Tawanda Mulalu

Near It

Please no longer the need to be harmed by colors.

The streets in this continent change as easy as fingernails
latching on to me when you breathe like this. Press hard.
Your skin bruises easy as leaves. I watch leaves cold now
while lonely cars glide past the playground. No matter this
light that flees early, I allow myself this. I amass a nest of
smaller rays— the birds do their final gathering and I am

gone again, returning for the rest of this day. Here,

an old tree. An old tree by this fence. An old tree by this fence
by this road. Gravel intermingles above soil with newer reds
revealing themselves as leaving. To beneath roots. Shall I press
myself against brick? Pretend? Yes: that I was here, will hear
beneath feet beneath brick beneath leaves above you, will hear
all along the mass of days in which another dry conflagration

falls into this box of tissues and sanitizer. Leaves, then
my kids’ hands, finally quiet in the classroom. Masks. I clean
their hands and think again of their minds, stumbling across
mathematics. Imagine the soft marvel of another planet
where other minds do not stumble, cannot marvel, cannot I
but only sing. One song and I am the last thought on Earth,

the fantasy of Schubert’s four hands, I am not dying.
I am not immediately dying. Or I do not know that I will.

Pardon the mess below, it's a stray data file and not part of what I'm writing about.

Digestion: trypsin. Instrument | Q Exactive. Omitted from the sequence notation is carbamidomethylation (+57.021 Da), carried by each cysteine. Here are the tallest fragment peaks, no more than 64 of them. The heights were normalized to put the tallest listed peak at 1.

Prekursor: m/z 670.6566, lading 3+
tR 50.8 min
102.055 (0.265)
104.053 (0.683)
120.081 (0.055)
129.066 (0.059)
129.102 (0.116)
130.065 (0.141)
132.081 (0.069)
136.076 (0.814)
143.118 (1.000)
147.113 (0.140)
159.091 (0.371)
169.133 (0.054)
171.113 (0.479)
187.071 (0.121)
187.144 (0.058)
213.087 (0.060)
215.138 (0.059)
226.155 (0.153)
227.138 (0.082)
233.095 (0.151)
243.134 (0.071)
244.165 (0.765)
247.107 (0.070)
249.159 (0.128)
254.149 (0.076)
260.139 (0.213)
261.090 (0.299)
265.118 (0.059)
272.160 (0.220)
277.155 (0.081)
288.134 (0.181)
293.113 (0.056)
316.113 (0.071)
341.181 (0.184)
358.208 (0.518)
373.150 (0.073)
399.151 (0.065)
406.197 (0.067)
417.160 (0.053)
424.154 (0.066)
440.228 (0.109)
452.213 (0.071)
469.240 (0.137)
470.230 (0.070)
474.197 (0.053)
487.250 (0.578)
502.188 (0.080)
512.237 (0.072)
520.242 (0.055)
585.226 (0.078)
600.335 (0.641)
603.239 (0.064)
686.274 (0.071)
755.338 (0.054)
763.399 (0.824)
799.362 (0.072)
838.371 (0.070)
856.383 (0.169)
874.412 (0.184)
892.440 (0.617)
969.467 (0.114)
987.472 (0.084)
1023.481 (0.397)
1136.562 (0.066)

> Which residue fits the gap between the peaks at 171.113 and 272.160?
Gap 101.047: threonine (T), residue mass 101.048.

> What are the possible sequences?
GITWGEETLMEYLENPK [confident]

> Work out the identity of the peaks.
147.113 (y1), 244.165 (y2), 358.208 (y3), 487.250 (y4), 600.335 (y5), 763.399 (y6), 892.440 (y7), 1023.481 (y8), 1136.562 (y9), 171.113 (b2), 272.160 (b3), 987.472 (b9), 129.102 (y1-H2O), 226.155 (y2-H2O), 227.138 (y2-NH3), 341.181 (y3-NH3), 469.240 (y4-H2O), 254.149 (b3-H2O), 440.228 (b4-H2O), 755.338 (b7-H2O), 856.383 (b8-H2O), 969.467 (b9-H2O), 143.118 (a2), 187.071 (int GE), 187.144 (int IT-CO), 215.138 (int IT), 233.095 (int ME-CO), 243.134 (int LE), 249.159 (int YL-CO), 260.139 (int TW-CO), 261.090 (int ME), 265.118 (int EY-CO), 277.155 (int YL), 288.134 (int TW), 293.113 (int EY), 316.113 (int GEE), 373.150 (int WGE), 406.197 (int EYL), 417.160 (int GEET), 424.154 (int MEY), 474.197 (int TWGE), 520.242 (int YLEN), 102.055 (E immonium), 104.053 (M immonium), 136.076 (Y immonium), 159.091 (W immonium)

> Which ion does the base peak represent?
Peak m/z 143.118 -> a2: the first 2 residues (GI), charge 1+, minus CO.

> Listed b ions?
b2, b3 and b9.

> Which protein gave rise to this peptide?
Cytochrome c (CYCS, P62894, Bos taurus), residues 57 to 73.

For the backache, the doctors scan my heart, and find my right
ventricle might be thicker than it should be; the left ventricle
pumps oxygenated blood to the body. I am so close to safety
I could confirm it now: in my chest, a dream gone, breathing.

Tawanda Mulalu was born in Gaborone, Botswana, and is an inaugural member of the Brooklyn Poets Mentorship program. He studied Psychology and English at Harvard College, where he also served as a Ledecky Fellow for Harvard Magazine and the first Diversity and Inclusion Chair of The Harvard Advocate. He has attended or received scholarships from the Community of Writers, the New York State Summer Writers Institute, and the Summer Program at the Iowa Writer’s Workshop. His poems are published or are forthcoming in The Denver Quarterly,The Massachusetts Review, HAD and elsewhere. He mains Ken in Street Fighter.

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Spring 2021